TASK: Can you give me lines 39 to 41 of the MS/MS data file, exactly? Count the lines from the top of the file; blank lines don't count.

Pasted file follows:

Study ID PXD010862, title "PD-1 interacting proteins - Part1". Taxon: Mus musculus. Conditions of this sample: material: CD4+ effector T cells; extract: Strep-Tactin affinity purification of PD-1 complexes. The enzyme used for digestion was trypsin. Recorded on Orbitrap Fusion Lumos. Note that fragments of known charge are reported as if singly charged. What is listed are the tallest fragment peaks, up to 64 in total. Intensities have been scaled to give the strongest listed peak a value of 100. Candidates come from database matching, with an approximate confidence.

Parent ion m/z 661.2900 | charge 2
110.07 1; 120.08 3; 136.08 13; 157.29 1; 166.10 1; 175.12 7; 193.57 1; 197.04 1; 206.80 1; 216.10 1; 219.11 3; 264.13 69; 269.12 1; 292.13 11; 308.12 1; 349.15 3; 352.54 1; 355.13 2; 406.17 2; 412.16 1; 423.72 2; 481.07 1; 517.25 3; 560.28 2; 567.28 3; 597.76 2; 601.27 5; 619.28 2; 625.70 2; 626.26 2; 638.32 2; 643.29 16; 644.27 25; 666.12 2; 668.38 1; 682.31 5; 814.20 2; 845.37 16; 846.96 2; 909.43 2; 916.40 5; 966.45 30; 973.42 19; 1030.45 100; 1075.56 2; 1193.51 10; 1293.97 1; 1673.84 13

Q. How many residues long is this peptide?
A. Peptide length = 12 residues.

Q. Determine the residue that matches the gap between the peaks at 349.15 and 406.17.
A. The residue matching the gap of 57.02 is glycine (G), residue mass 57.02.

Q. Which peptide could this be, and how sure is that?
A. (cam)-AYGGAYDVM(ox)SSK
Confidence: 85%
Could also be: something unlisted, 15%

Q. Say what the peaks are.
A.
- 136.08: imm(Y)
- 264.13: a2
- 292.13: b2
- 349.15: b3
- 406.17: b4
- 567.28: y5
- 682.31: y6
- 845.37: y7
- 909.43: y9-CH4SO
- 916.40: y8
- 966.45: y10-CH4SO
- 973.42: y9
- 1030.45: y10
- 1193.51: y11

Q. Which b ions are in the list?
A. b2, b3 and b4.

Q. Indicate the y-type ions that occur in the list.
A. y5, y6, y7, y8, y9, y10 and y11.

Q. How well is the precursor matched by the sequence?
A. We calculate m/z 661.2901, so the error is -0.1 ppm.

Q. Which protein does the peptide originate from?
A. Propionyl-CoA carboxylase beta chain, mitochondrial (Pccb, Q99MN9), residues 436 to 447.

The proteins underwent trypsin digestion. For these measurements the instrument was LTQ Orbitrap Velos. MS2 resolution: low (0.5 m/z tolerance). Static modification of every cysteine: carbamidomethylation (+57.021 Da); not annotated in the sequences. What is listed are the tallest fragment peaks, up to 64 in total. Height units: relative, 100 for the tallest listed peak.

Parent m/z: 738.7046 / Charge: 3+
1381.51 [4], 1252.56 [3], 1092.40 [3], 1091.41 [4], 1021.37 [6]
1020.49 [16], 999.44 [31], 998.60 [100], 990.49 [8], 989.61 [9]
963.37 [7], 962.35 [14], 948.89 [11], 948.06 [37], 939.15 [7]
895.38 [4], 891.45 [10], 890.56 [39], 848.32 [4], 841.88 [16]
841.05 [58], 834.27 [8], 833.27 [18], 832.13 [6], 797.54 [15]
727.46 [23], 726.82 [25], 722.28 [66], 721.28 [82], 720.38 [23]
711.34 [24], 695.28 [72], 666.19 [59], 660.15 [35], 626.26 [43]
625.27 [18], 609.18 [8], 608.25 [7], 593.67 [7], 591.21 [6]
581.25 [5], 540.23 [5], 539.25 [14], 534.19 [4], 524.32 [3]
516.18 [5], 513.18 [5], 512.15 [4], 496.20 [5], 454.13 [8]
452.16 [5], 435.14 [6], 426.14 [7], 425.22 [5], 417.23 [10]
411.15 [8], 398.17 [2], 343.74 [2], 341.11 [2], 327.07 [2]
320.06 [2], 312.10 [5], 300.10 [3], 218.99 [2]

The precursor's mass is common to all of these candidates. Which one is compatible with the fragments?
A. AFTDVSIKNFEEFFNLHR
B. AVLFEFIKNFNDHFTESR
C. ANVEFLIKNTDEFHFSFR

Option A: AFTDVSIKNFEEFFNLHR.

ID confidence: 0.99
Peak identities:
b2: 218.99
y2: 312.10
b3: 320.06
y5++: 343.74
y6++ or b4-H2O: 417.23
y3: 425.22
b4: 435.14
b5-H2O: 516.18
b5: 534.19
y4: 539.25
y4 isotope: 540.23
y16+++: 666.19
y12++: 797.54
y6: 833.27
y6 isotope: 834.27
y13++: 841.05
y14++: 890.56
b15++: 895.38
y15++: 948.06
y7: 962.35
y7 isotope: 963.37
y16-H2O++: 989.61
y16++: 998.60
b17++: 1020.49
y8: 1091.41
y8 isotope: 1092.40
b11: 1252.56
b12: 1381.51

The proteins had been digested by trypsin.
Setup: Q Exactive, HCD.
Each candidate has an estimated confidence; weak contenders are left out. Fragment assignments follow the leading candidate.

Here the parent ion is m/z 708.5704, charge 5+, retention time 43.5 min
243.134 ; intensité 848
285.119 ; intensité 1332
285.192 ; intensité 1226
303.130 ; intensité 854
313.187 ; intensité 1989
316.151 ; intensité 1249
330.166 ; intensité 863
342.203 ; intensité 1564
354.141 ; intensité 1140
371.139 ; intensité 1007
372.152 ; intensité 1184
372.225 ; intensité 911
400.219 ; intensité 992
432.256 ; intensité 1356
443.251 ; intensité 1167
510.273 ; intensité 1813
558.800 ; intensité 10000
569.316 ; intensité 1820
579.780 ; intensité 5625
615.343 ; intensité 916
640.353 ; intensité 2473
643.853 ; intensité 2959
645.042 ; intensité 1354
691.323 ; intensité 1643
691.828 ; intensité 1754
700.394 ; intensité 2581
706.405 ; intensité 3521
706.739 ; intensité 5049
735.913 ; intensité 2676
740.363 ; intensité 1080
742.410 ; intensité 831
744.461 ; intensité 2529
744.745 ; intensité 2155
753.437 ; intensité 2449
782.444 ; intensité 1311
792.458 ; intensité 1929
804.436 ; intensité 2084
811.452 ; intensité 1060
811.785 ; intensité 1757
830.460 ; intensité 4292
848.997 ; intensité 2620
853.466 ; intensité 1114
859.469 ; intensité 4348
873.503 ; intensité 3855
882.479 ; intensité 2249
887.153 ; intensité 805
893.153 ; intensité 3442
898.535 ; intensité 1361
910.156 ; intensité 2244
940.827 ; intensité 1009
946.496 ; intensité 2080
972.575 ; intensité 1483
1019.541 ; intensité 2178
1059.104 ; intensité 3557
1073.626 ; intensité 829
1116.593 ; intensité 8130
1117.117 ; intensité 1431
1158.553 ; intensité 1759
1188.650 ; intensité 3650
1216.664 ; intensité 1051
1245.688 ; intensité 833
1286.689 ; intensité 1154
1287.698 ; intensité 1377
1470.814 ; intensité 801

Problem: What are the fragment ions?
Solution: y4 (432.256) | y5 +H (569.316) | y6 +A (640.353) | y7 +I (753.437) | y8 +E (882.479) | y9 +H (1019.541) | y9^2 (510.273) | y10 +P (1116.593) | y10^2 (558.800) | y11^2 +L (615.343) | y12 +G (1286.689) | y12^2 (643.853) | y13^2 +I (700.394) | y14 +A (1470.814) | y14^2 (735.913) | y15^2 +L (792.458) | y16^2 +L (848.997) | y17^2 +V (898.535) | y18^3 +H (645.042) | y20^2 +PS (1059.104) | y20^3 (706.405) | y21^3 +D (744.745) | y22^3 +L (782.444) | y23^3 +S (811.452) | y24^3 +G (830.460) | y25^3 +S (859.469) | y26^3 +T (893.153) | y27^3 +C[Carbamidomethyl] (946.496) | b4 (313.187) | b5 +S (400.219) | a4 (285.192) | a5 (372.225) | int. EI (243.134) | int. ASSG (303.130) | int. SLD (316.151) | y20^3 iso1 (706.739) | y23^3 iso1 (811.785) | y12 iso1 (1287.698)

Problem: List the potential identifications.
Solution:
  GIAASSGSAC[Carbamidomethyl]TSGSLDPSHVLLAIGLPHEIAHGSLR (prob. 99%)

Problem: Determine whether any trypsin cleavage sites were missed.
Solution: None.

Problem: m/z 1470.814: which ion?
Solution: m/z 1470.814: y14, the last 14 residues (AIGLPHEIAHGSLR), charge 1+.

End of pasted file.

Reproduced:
1020.49 [16], 999.44 [31], 998.60 [100], 990.49 [8], 989.61 [9]
963.37 [7], 962.35 [14], 948.89 [11], 948.06 [37], 939.15 [7]
895.38 [4], 891.45 [10], 890.56 [39], 848.32 [4], 841.88 [16]